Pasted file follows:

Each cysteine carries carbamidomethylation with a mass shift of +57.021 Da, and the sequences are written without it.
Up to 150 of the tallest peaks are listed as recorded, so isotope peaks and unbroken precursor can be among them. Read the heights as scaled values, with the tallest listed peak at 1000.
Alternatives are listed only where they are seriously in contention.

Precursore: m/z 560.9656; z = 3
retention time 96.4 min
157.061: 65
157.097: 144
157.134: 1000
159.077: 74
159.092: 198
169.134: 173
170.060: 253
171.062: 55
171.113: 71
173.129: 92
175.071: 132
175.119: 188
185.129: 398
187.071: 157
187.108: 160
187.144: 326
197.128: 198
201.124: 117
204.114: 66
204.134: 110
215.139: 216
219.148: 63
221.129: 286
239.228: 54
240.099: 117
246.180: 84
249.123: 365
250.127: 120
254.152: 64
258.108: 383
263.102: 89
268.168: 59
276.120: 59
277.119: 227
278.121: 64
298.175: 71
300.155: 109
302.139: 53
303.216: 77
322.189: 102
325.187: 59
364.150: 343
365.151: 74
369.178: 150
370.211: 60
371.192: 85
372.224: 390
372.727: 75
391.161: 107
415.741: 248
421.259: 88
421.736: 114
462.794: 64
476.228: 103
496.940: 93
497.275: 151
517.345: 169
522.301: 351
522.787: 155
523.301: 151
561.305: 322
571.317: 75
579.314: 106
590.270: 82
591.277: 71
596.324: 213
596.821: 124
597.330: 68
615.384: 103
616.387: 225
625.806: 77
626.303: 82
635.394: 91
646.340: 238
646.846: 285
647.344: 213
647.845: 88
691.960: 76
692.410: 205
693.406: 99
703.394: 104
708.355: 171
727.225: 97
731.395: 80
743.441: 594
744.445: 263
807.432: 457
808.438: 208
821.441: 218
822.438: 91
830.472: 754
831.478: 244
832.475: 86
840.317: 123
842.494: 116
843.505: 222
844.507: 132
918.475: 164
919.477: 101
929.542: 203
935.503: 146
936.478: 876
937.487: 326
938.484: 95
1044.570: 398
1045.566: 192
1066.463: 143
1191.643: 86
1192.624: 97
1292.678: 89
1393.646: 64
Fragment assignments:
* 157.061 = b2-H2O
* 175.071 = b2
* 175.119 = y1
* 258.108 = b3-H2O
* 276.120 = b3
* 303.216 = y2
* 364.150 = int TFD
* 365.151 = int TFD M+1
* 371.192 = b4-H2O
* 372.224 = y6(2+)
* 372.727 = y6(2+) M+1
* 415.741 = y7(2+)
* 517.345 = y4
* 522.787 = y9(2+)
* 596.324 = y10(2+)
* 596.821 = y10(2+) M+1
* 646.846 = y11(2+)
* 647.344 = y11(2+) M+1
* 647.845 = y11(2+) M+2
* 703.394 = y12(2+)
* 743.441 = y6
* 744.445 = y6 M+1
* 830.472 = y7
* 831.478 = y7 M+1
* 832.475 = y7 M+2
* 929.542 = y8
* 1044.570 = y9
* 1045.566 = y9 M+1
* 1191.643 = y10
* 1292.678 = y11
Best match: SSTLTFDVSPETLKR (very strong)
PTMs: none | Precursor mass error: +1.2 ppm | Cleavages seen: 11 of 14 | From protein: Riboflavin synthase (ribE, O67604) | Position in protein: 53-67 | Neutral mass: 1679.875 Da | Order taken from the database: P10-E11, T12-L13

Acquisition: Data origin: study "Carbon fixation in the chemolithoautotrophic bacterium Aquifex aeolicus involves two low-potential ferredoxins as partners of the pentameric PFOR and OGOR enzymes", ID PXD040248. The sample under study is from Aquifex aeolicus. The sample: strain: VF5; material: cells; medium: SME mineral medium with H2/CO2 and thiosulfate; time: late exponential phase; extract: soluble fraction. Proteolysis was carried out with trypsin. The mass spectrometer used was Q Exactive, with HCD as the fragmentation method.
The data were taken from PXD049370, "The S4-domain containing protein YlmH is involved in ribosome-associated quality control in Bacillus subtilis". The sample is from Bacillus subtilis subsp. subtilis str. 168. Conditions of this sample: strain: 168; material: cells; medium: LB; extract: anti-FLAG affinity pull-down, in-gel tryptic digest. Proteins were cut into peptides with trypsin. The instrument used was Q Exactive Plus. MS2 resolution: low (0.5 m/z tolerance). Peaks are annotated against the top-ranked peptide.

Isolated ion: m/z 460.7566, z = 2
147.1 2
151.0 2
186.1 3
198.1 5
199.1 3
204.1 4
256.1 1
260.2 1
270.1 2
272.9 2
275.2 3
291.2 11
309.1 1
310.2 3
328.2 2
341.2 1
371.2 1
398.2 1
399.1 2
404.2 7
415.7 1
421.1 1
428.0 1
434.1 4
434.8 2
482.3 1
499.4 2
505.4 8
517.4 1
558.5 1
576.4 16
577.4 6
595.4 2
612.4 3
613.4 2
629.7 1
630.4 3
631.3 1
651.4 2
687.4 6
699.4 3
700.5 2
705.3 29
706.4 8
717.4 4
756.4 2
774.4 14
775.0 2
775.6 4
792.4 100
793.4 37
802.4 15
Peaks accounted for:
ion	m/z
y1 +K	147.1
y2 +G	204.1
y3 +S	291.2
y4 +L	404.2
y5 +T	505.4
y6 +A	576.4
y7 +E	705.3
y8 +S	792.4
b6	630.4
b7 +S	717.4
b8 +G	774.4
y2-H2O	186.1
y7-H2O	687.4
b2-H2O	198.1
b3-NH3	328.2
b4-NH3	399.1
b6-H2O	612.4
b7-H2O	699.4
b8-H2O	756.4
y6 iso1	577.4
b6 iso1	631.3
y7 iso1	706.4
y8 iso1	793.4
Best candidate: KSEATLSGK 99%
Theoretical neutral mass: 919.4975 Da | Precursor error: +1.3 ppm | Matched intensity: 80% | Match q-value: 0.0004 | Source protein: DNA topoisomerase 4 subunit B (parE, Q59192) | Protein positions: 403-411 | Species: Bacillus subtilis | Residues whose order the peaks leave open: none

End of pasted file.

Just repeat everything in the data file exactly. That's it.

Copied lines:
Each cysteine carries carbamidomethylation with a mass shift of +57.021 Da, and the sequences are written without it.
Up to 150 of the tallest peaks are listed as recorded, so isotope peaks and unbroken precursor can be among them. Read the heights as scaled values, with the tallest listed peak at 1000.
Alternatives are listed only where they are seriously in contention.

Precursore: m/z 560.9656; z = 3
retention time 96.4 min
157.061: 65
157.097: 144
157.134: 1000
159.077: 74
159.092: 198
169.134: 173
170.060: 253
171.062: 55
171.113: 71
173.129: 92
175.071: 132
175.119: 188
185.129: 398
187.071: 157
187.108: 160
187.144: 326
197.128: 198
201.124: 117
204.114: 66
204.134: 110
215.139: 216
219.148: 63
221.129: 286
239.228: 54
240.099: 117
246.180: 84
249.123: 365
250.127: 120
254.152: 64
258.108: 383
263.102: 89
268.168: 59
276.120: 59
277.119: 227
278.121: 64
298.175: 71
300.155: 109
302.139: 53
303.216: 77
322.189: 102
325.187: 59
364.150: 343
365.151: 74
369.178: 150
370.211: 60
371.192: 85
372.224: 390
372.727: 75
391.161: 107
415.741: 248
421.259: 88
421.736: 114
462.794: 64
476.228: 103
496.940: 93
497.275: 151
517.345: 169
522.301: 351
522.787: 155
523.301: 151
561.305: 322
571.317: 75
579.314: 106
590.270: 82
591.277: 71
596.324: 213
596.821: 124
597.330: 68
615.384: 103
616.387: 225
625.806: 77
626.303: 82
635.394: 91
646.340: 238
646.846: 285
647.344: 213
647.845: 88
691.960: 76
692.410: 205
693.406: 99
703.394: 104
708.355: 171
727.225: 97
731.395: 80
743.441: 594
744.445: 263
807.432: 457
808.438: 208
821.441: 218
822.438: 91
830.472: 754
831.478: 244
832.475: 86
840.317: 123
842.494: 116
843.505: 222
844.507: 132
918.475: 164
919.477: 101
929.542: 203
935.503: 146
936.478: 876
937.487: 326
938.484: 95
1044.570: 398
1045.566: 192
1066.463: 143
1191.643: 86
1192.624: 97
1292.678: 89
1393.646: 64
Fragment assignments:
* 157.061 = b2-H2O
* 175.071 = b2
* 175.119 = y1
* 258.108 = b3-H2O
* 276.120 = b3
* 303.216 = y2
* 364.150 = int TFD
* 365.151 = int TFD M+1
* 371.192 = b4-H2O
* 372.224 = y6(2+)
* 372.727 = y6(2+) M+1
* 415.741 = y7(2+)
* 517.345 = y4
* 522.787 = y9(2+)
* 596.324 = y10(2+)
* 596.821 = y10(2+) M+1
* 646.846 = y11(2+)
* 647.344 = y11(2+) M+1
* 647.845 = y11(2+) M+2
* 703.394 = y12(2+)
* 743.441 = y6
* 744.445 = y6 M+1
* 830.472 = y7
* 831.478 = y7 M+1
* 832.475 = y7 M+2
* 929.542 = y8
* 1044.570 = y9
* 1045.566 = y9 M+1
* 1191.643 = y10
* 1292.678 = y11
Best match: SSTLTFDVSPETLKR (very strong)
PTMs: none | Precursor mass error: +1.2 ppm | Cleavages seen: 11 of 14 | From protein: Riboflavin synthase (ribE, O67604) | Position in protein: 53-67 | Neutral mass: 1679.875 Da | Order taken from the database: P10-E11, T12-L13

Acquisition: Data origin: study "Carbon fixation in the chemolithoautotrophic bacterium Aquifex aeolicus involves two low-potential ferredoxins as partners of the pentameric PFOR and OGOR enzymes", ID PXD040248. The sample under study is from Aquifex aeolicus. The sample: strain: VF5; material: cells; medium: SME mineral medium with H2/CO2 and thiosulfate; time: late exponential phase; extract: soluble fraction. Proteolysis was carried out with trypsin. The mass spectrometer used was Q Exactive, with HCD as the fragmentation method.
The data were taken from PXD049370, "The S4-domain containing protein YlmH is involved in ribosome-associated quality control in Bacillus subtilis". The sample is from Bacillus subtilis subsp. subtilis str. 168. Conditions of this sample: strain: 168; material: cells; medium: LB; extract: anti-FLAG affinity pull-down, in-gel tryptic digest. Proteins were cut into peptides with trypsin. The instrument used was Q Exactive Plus. MS2 resolution: low (0.5 m/z tolerance). Peaks are annotated against the top-ranked peptide.

Isolated ion: m/z 460.7566, z = 2
147.1 2
151.0 2
186.1 3
198.1 5
199.1 3
204.1 4
256.1 1
260.2 1
270.1 2
272.9 2
275.2 3
291.2 11
309.1 1
310.2 3
328.2 2
341.2 1
371.2 1
398.2 1
399.1 2
404.2 7
415.7 1
421.1 1
428.0 1
434.1 4
434.8 2
482.3 1
499.4 2
505.4 8
517.4 1
558.5 1
576.4 16
577.4 6
595.4 2
612.4 3
613.4 2
629.7 1
630.4 3
631.3 1
651.4 2
687.4 6
699.4 3
700.5 2
705.3 29
706.4 8
717.4 4
756.4 2
774.4 14
775.0 2
775.6 4
792.4 100
793.4 37
802.4 15
Peaks accounted for:
ion	m/z
y1 +K	147.1
y2 +G	204.1
y3 +S	291.2
y4 +L	404.2
y5 +T	505.4
y6 +A	576.4
y7 +E	705.3
y8 +S	792.4
b6	630.4
b7 +S	717.4
b8 +G	774.4
y2-H2O	186.1
y7-H2O	687.4
b2-H2O	198.1
b3-NH3	328.2
b4-NH3	399.1
b6-H2O	612.4
b7-H2O	699.4
b8-H2O	756.4
y6 iso1	577.4
b6 iso1	631.3
y7 iso1	706.4
y8 iso1	793.4
Best candidate: KSEATLSGK 99%
Theoretical neutral mass: 919.4975 Da | Precursor error: +1.3 ppm | Matched intensity: 80% | Match q-value: 0.0004 | Source protein: DNA topoisomerase 4 subunit B (parE, Q59192) | Protein positions: 403-411 | Species: Bacillus subtilis | Residues whose order the peaks leave open: none